Is public const bad?

21/04/2022

Is declaring a number or string as public const considered bad practice? Let's have a look what a const variable means in the first place.

Let's take the definition from the official C# Reference:

You use the const keyword to declare a constant field or a constant local. Constant fields and locals aren't variables and may not be modified. Constants can be numbers, Boolean values, strings, or a null reference. Don’t create a constant to represent information that you expect to change at any time.

Now for startes this part is important "Constant fields and locals aren't variables...". That is essential. Let's have a look at the following code snippet:

using System;

Console.Write(MyClass.MyConstantString);

public class MyClass 
{
    public const string MyConstantString = "Hello";
}

The compiler will lower that term to the following code Source on sharplab.io

internal class Program
{
    private static void <Main>$(string[] args)
    {
        Console.Write("Hello");
    }
}
public class MyClass
{
    public const string MyConstantString = "Hello";
}

Hupps. Where is the reference to MyClass.MyConstantString in the Console.Write? Exactly not existing anymore. const fields and locals are indeed no variables and therefore will be "replaced" by the compiler at compile-time everywhere the constant is used. That can bring a big problem:

Referencing assemblies

Just imagine you have the following class in Assembly A:

public class MyClassInAssemblyA
{
    public const string MyConstantString = "Hello";
}

And an user of the class in Assembly B:

public class MyClassInAssemblyA
{
    public void WriteSomething() => Console.WriteLine(MyClassInAssemblyA.MyConstantString);
}

If we compile this and call WriteSomething the console will print "Hello". Now we go further and change MyConstantString from "Hello" to "World". We redeploy Assembly A but not Assembly B, what will be the output of WriteSomething? Still "Hello". Why? Because as shown earlier the const string gets hardcoded into the assembly. That means to reflect the latest changes you also have to recompile Assembly B. Now that is not a big use when you develop software where everything is under your control, but it can get tricky for example if you develop plugins, where the caller does not automatically get recompiled.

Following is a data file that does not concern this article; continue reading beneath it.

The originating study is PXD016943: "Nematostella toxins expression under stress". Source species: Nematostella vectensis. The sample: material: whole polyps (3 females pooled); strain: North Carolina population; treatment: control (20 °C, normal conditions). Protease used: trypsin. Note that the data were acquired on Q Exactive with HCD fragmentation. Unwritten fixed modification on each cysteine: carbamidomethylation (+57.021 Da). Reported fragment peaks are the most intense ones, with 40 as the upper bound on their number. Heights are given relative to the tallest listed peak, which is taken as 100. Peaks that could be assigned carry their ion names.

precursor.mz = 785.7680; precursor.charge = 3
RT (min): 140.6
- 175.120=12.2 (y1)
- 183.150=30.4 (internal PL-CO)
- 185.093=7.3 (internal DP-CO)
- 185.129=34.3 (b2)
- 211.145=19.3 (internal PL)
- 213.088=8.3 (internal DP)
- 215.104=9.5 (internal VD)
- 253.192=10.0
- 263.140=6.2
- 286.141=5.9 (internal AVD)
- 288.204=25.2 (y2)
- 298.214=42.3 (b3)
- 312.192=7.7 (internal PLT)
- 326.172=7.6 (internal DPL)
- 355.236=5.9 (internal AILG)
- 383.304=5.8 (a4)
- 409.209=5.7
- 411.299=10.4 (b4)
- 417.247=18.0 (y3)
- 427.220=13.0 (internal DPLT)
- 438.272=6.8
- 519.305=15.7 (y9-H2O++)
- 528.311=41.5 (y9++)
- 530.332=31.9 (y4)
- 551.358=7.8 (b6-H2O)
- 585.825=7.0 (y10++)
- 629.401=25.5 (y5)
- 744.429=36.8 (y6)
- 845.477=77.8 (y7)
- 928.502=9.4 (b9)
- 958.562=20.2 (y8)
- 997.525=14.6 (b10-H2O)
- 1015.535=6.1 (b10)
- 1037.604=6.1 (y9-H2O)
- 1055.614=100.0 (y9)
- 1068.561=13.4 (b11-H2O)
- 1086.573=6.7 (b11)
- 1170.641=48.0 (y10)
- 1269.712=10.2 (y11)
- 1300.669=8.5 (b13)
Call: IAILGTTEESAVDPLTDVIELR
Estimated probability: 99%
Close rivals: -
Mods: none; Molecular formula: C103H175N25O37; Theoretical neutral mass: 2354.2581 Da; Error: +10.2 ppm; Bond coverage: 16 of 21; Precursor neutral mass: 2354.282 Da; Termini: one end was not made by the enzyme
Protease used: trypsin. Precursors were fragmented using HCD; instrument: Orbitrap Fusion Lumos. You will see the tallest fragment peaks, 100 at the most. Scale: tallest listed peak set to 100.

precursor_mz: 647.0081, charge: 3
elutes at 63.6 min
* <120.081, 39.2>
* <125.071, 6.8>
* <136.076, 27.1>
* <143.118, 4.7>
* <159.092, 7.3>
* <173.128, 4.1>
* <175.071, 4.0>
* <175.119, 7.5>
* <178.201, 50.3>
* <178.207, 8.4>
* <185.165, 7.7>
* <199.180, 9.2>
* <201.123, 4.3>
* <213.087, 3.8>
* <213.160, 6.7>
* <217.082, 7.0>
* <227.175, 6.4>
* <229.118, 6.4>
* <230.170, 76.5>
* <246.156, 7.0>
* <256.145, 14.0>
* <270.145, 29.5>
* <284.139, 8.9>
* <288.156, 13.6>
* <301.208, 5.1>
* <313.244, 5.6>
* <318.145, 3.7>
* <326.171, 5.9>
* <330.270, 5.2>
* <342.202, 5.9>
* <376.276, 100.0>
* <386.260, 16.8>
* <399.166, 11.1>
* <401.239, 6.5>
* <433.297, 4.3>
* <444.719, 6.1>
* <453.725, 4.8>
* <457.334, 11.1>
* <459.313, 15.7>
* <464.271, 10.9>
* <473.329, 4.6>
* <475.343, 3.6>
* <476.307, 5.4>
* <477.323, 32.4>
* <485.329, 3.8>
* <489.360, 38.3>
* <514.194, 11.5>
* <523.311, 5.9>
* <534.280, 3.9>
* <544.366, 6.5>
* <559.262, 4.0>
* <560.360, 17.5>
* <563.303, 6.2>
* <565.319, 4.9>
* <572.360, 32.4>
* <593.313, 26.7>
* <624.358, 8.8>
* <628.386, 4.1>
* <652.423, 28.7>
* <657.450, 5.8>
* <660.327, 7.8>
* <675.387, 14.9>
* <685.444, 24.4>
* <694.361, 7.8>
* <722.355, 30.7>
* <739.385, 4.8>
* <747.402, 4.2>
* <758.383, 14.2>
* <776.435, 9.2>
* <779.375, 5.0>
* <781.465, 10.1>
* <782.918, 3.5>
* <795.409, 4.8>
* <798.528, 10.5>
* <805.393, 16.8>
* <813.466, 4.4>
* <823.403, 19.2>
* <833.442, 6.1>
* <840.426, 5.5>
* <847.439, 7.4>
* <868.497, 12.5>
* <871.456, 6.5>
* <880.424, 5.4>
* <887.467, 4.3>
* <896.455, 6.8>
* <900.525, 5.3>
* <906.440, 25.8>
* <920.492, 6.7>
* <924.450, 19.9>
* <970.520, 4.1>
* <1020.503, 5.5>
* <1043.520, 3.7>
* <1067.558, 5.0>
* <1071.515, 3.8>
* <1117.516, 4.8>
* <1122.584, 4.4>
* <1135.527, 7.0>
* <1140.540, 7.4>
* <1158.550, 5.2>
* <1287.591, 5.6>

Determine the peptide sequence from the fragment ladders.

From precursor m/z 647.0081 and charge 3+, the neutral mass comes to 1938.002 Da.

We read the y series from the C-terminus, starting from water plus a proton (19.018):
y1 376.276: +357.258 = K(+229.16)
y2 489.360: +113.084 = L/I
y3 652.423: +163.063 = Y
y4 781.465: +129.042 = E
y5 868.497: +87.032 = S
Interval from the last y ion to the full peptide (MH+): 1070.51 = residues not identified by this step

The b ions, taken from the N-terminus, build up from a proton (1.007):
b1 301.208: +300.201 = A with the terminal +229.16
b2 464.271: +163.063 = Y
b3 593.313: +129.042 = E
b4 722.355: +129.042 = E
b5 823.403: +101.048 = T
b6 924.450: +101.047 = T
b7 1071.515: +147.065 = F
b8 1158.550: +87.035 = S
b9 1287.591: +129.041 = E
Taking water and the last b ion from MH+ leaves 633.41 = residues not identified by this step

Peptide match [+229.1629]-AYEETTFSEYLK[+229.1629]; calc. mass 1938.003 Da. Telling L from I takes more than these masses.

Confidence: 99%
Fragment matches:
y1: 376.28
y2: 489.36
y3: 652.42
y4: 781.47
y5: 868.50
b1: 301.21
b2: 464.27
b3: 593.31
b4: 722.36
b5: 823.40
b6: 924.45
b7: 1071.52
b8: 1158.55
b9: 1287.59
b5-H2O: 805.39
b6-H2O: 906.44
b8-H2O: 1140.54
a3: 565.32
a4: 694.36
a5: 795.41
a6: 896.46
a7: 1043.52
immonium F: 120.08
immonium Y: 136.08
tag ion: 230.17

How to fix that

The easiest fix is to use a readonly static field. So taken our example from the beginning, we refactor this to a readonly static field:

using System;

Console.Write(MyClass.MyConstantString);

public class MyClass 
{
    public static readonly string MyConstantString = "Hello";
}

And the resulting code will look like this:

internal class Program
{
    private static void <Main>$(string[] args)
    {
        Console.Write(MyClass.MyConstantString);
    }
}
public class MyClass
{
    public static readonly string MyConstantString = "Hello";
}

We can clearly see that the Console.Write now takes the "real" reference rather than the hardcoded string. Meaning if we change MyClass.MyConstantString it gets automatically reflected there as well.

⚠️ Changing from public const to public static readonly is considered a breaking change. You lose binary, source, and reflection compatibility. So if you do semantic versioning you'd have to increase the major number. Be aware of that.

Also you can't use static readonly fields/variables in the following scenarios:

  • Attribute arguments
  • Switch statements
  • Optional parameter declarations

Is public const bad then?

As always: It depends. Mainly on the fact if you have full control over the whole flow and source code, if you have most likely not. Also if you are 100% certain that your const will never change, go for it. Something like public const int Zero = 0 or Pi. Otherwise be very cautious if you want to use public const. The same applies for protected const. Everything which is visible outside your assembly.

Of course private const or internal const are safe in this regard.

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